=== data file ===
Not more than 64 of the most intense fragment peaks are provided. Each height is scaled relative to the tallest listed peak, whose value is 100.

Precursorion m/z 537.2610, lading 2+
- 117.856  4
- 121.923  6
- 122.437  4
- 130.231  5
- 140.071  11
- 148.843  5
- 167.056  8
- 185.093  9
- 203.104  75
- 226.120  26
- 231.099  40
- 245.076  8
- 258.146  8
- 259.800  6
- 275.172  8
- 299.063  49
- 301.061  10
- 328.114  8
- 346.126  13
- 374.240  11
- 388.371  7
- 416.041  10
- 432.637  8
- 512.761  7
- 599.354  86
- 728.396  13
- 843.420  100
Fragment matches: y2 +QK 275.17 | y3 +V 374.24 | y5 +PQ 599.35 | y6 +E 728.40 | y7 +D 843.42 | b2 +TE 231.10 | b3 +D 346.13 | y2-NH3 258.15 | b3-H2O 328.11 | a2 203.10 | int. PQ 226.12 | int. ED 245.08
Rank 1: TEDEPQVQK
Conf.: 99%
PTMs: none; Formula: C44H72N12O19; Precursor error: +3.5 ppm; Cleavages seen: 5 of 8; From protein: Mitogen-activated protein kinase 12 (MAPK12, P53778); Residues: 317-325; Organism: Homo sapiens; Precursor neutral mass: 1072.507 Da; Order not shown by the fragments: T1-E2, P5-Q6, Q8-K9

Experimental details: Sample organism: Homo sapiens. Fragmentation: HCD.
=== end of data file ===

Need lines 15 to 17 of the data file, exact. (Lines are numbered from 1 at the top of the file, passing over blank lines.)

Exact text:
- 258.146  8
- 259.800  6
- 275.172  8